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The password you gave me didn't work! How to reliably send a user their password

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Terry Woods
Bridging the gap, in a way you can understand, between what you want and tech that can achieve it. Websites, web based software, email...
It’s a strangely common occurrence that when you send someone their login details for a system, they can’t get in. This article will help you understand why it happens, and what you can do about it.

Background


I’ve worked with many different systems that require authentication. Some systems (especially the most secure ones) automatically email out login details or a one-use link to a user rather than requiring an administrator to provide them to the user, but it’s still common for details to need to be sent manually. I’ve seen numerous reasons for users to fail to do the right thing to get into the system, so I’m sharing my experience with you to save you and your users' time and frustration.
 

The Problem


Here are some common reasons why users can’t get in, even when they have the right login id and password provided:
  1. The user selects, then copies and pastes the userid and/or password, and mistakenly adds a space character to the end, or misses a character from one end. This is more likely to affect the password, as the value pasted into a password field is usually hidden by ***** characters or similar.
  2. The user types in the login id and/or password, and makes a typo, whether it be a wrong letter, missing letter, or wrong case. This is particularly a problem when a character for the font used looks like a different character. For example, a lower case L and upper case i look largely identical in some fonts, and an upper case o looks quite like a zero.
  3. Microsoft Outlook (and maybe other software too) by default automatically capitalizes the first letter of words that it thinks are at the start of a sentence, and the user was sent a login id or password with the wrong case.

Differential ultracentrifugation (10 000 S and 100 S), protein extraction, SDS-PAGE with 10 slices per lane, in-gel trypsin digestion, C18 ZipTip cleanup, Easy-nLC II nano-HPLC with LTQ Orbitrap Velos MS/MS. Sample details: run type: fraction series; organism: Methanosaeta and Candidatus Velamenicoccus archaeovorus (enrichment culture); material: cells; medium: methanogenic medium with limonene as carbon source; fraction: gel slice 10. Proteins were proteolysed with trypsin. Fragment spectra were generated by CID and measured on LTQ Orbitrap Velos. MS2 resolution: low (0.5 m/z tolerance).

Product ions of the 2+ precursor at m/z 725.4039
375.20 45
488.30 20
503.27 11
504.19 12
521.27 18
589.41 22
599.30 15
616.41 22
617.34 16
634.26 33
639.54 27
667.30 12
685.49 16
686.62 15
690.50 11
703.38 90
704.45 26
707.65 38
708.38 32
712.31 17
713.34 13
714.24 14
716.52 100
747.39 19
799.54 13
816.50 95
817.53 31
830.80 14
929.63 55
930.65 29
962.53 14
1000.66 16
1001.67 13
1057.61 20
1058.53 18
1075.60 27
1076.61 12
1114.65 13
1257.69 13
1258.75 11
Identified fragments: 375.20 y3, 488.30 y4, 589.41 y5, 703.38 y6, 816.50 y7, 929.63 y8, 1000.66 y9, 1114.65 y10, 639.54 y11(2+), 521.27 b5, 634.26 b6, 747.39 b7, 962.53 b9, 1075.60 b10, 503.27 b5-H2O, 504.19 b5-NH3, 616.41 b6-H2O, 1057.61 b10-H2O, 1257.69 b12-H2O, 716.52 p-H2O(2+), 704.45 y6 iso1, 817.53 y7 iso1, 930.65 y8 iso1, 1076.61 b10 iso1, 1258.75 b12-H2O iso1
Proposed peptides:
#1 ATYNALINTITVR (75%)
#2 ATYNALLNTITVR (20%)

4. The user tries to log in to the wrong system. This can be a security risk too as they may be supplying their password to some unknown 3rd party!
  5. The user has been locked out for too many login attempts.
 

The Solution

 

  1. Passwords are commonly long or difficult to type, so encourage users to copy and paste their passwords into the login fields where possible. This avoids mistyping and misinterpreting of characters.
  2. When sending passwords by email, put the login id and the password each on their own line, so that no space characters appear before or after it, and reduces the chance of copy and paste errors. See the example below.
  3. If a system allows it, create passwords without special characters. This helps with copying and pasting as a double click on a word made up of only letters and numbers will automatically select it. To ensure the password is still secure, just make sure it's long*.
  4. Ensure the first character of the login id and password is a number or upper case, or alternatively ensure that the first character hasn’t been converted to upper case by your email software, as typically happens in Microsoft Outlook.
  5. Provide instructions on where to login (preferably the URL if on a website).
  6. To prevent users coming straight back to you if their password doesn’t work, tell them about any Forgot Password or Reset Password features they can use if they need to. They may need to know the email address used for the user account if it’s not obvious.